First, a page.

Rewind film: Faster, Pussycat! Kill! Kill!
Faster, Pussycat! Kill! Kill!
Tura Satana, Lori Williams, Haji
Director: Russ Meyer
Just by looking at the title, you'll know Faster, Pussycat! Kill! Kill! is the kind of movie born from a classic 1960s Americana diet of fast cars, hot girls, big breasts, tight tops and jeans, and violence.
Credit is due to director Russ Meyer, the schlocky auteur who combines all those turbo-charged thrills into a semblance of a plot. Opening with a jazzy, almost erotic narration on the connection between violence and sex, we cut to three down-and-out go-go dancers gyrating away on a stage.
After ditching their job, they take off in a classic jet-black Porsche and go on a crime spree, challenging a hick to a car race before killing him. After taking his southern belle girlfriend hostage, the three women hole up at a house owned by a crippled old pervert and his muscle-bound, mentally challenged son, and start searching for a pile of cash rumoured to be hidden on the property.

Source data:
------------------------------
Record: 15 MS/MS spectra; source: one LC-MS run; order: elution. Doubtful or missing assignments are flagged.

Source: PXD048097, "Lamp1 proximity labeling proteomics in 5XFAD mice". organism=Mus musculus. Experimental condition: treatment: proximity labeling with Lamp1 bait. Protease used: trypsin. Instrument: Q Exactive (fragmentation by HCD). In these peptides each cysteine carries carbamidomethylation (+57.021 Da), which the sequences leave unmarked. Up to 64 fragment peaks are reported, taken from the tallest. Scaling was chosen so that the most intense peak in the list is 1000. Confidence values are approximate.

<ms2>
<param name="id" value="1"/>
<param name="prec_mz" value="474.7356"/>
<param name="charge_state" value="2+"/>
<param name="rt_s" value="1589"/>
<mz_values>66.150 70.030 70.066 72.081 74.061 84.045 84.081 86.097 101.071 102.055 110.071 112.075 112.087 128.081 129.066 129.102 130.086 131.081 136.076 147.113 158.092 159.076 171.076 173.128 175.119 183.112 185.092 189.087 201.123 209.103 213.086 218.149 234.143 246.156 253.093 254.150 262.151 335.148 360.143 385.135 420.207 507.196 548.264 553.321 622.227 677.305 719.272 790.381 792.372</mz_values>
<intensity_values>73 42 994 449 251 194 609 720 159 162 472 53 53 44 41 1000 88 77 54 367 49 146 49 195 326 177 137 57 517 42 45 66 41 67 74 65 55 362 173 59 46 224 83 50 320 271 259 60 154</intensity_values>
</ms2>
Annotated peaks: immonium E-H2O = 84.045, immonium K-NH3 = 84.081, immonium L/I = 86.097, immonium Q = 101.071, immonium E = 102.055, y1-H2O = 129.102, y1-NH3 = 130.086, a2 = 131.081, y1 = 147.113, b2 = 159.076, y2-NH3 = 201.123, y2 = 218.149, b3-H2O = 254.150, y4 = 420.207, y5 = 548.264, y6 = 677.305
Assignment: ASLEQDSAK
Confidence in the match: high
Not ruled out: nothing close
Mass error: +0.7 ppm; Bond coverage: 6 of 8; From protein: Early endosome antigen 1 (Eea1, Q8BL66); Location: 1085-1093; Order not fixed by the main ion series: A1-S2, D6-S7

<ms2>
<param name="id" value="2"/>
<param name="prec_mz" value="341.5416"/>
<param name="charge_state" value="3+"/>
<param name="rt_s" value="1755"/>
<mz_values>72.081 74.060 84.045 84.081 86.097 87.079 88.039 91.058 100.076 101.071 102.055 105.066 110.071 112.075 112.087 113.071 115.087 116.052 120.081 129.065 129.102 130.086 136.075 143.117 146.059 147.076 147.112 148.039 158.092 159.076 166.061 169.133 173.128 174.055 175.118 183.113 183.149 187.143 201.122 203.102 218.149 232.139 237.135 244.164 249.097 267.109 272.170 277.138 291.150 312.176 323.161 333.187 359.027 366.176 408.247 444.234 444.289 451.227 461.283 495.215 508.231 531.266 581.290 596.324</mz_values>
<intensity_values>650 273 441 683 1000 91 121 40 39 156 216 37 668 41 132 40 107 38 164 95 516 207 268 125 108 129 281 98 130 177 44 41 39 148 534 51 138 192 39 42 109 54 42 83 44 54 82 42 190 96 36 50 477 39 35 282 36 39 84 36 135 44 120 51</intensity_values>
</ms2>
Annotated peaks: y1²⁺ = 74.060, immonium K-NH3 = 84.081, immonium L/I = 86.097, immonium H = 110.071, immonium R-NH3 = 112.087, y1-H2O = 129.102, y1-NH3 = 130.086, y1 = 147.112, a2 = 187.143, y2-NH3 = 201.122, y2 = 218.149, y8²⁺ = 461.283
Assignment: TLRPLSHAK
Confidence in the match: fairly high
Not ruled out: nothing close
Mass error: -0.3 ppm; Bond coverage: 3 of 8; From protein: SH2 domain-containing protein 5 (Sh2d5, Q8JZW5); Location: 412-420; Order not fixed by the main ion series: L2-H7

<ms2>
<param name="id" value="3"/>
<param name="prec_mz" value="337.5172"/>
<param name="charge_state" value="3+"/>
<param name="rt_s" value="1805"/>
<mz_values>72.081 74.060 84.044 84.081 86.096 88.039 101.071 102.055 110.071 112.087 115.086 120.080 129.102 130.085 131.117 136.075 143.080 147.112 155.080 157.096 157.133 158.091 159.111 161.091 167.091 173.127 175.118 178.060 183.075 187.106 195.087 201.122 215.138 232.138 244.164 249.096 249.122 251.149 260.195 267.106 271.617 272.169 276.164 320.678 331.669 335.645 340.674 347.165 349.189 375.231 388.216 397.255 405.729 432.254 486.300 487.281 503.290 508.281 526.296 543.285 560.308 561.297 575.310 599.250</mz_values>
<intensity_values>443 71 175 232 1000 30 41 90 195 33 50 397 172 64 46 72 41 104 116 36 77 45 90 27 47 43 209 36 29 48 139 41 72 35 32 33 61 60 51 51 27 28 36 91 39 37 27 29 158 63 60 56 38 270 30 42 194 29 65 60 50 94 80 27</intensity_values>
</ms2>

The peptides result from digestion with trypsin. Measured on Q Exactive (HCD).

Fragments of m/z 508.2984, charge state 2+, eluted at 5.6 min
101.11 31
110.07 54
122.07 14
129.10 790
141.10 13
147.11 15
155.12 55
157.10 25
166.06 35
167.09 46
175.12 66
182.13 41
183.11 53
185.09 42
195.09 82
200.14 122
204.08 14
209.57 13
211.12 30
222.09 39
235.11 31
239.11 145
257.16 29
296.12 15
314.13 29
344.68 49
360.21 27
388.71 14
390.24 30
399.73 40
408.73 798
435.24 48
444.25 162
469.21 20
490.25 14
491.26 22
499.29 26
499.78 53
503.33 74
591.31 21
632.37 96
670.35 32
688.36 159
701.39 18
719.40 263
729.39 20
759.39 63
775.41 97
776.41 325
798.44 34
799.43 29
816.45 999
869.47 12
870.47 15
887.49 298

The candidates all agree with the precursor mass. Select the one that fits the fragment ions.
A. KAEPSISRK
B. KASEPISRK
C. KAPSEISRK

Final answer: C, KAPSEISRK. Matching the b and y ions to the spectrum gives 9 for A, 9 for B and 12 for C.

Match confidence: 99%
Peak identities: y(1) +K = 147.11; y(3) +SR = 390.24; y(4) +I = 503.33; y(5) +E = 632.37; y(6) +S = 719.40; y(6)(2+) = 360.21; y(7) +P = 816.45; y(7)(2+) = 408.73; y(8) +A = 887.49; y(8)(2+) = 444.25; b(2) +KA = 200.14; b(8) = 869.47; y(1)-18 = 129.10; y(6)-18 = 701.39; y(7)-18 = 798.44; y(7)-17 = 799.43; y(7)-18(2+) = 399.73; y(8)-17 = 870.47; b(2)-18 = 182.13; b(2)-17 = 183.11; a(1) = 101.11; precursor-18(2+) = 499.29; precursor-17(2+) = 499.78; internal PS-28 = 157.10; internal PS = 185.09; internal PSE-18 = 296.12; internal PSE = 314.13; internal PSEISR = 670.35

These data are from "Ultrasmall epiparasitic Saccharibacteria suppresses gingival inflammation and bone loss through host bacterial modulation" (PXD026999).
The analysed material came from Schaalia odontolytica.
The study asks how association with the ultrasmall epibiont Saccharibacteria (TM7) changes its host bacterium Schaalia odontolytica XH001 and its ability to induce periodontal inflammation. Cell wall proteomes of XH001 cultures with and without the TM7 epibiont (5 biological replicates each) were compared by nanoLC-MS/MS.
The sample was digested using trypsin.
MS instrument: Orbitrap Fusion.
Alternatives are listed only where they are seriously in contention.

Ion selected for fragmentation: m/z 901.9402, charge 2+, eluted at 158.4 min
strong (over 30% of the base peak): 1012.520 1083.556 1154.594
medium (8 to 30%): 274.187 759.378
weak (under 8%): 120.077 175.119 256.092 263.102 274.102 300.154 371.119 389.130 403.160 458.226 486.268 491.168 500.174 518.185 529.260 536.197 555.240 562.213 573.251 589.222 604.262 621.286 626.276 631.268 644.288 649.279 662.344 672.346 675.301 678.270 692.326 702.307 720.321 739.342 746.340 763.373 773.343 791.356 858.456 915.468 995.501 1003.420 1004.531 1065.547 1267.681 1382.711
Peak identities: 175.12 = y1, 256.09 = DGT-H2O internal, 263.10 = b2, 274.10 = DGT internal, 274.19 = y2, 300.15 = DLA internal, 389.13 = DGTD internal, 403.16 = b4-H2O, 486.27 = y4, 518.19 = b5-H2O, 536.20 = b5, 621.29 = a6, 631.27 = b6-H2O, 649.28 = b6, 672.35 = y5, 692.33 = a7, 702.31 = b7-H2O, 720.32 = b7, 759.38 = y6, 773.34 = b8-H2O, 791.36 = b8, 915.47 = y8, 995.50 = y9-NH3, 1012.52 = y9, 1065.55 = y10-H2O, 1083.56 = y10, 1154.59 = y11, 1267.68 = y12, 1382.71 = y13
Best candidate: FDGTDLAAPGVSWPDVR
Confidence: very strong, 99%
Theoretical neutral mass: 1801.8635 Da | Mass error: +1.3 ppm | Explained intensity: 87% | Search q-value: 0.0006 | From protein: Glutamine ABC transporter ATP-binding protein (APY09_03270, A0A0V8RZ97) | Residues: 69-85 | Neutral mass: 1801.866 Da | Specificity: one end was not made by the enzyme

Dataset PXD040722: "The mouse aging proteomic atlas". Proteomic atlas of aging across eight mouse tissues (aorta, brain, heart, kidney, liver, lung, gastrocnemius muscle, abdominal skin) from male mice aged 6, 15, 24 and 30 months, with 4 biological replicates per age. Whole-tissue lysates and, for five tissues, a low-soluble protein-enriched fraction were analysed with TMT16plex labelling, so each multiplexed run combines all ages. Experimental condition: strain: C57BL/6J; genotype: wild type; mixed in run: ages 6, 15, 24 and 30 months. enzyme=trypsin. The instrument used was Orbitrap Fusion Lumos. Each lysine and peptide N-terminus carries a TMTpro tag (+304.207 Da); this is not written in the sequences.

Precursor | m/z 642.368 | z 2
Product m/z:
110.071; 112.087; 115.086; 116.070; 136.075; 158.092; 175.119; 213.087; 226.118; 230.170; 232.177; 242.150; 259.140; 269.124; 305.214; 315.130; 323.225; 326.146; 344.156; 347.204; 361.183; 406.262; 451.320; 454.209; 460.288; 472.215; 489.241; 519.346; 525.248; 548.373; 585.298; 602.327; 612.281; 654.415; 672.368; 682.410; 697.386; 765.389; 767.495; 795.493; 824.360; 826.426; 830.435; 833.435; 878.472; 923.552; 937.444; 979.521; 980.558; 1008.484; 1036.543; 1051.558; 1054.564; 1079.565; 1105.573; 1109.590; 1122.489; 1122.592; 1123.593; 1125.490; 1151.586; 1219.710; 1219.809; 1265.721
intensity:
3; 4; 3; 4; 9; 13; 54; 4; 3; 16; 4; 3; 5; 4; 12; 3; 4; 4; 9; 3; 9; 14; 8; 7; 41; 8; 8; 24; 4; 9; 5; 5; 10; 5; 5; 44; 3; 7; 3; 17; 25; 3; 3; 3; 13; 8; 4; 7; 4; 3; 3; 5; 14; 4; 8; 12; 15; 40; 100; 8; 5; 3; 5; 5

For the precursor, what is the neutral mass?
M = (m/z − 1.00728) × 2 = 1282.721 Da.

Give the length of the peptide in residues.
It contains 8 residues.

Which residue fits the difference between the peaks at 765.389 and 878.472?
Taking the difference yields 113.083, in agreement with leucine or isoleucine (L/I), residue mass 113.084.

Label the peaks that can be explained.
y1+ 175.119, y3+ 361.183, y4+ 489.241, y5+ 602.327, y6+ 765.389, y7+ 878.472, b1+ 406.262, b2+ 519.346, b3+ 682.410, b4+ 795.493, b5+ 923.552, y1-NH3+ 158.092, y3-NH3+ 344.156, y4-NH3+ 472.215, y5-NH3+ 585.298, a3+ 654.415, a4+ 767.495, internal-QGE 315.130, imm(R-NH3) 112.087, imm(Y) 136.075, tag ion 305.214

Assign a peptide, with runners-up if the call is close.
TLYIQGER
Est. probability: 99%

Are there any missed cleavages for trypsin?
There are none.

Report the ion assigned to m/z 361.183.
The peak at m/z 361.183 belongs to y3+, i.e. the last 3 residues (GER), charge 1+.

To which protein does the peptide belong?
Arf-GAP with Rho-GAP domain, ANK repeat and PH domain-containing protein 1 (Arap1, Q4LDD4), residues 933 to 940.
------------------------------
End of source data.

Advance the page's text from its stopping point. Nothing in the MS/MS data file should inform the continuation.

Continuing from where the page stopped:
Political correctness doesn't enter the equation and it's all about the rush: here, that's presented in a chaotic mess where everything's an excuse to shock and excite the viewer.
Maniacal laughter overtakes the soundtrack, and bizarre acts of violence occur randomly. And then there's the flesh: lots of bouncing cleavage that seems as if it's going to pop out any moment, only to be forced back into a low-cut V-neck sweater. It might seem as if the filmmakers gave little thought to the proceedings - and they probably didn't - but you'll probably be so taken by the acid-like vibe, and the wanton combination of lust and ferocity, that you might not care.
Maybe we're selling it too much. Like many a cult classic from long ago, Pussycat probably sounds better on paper than it plays. It's pure Hollywood trash with the laundry list of cheesy cinematic trappings: terrible overacting, silly fights, jarring editing and even random 1950s beach dances in the desert. But after a while, even trash can turn into treasure and these flaws eventually add to the film's low-budget, brilliant charm.
But now, when endless sex and violence is just the click of a button away, it's hard to imagine what it must have been like to watch it in a cinema back in the day.